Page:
Caplan believes that conflicts of interest in bioethics can be managed, in the same way that newspapers can remain balanced while taking advertising dollars, and that the main problem with corporate money in bioethics is that there's not enough of it. He funnels his consulting fees from companies like Pfizer, DuPont, and Celera into his center and is amazed by his colleagues who think that bioethicists should do pro bono work for wealthy biomedical companies. Caplan also thinks they ignore the real benefits, to both industry and academia, that come when bioethicists interact with scientists at private companies where much of the most controversial, cutting-edge science gets done.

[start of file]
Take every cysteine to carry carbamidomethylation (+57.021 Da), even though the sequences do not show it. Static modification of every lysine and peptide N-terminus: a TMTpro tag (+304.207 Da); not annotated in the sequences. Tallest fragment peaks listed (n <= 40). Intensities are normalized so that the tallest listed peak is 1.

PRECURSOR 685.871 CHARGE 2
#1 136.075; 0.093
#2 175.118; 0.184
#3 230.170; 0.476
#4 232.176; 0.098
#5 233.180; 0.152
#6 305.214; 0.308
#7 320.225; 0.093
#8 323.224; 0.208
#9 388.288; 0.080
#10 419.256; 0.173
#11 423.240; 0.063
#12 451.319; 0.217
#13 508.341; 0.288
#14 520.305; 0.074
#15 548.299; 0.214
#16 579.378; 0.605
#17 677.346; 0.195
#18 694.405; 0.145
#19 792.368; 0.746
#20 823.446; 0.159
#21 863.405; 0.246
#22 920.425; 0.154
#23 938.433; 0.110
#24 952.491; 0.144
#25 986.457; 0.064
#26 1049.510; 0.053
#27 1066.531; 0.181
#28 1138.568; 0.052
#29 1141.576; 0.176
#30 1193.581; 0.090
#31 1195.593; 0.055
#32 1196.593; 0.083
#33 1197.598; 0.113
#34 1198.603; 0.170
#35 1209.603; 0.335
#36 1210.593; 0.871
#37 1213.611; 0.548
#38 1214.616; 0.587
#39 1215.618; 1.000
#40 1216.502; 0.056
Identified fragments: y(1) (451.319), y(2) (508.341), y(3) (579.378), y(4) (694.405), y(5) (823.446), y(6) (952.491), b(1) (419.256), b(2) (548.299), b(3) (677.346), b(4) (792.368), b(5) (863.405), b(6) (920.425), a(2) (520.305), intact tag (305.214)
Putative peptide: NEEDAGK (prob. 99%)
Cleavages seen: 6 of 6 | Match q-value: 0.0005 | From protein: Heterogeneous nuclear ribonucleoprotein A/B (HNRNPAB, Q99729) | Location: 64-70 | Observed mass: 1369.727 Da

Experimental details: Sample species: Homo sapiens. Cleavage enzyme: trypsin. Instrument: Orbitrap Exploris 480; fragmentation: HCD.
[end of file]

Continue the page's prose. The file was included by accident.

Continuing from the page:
Critics and supporters say bioethicists lend companies an air of credibility. The question is: Can they really be objective if they're on a company's payroll? Supporters say yes, that they are in effect like newspaper ombudsmen, who get paid by the paper to criticize coverage and prevent potential conflicts. They point to bioethicists' contributions, such as better informed-consent forms for patients. But detractors say there's no way around at least the appearance of a conflict of interest if money's changing hands. "I certainly have felt that I'm damned if I do, damned if I don't in regard to the ethics advisory board issue," says Michael West, head of Advanced Cell Technology. "We genuinely value their help."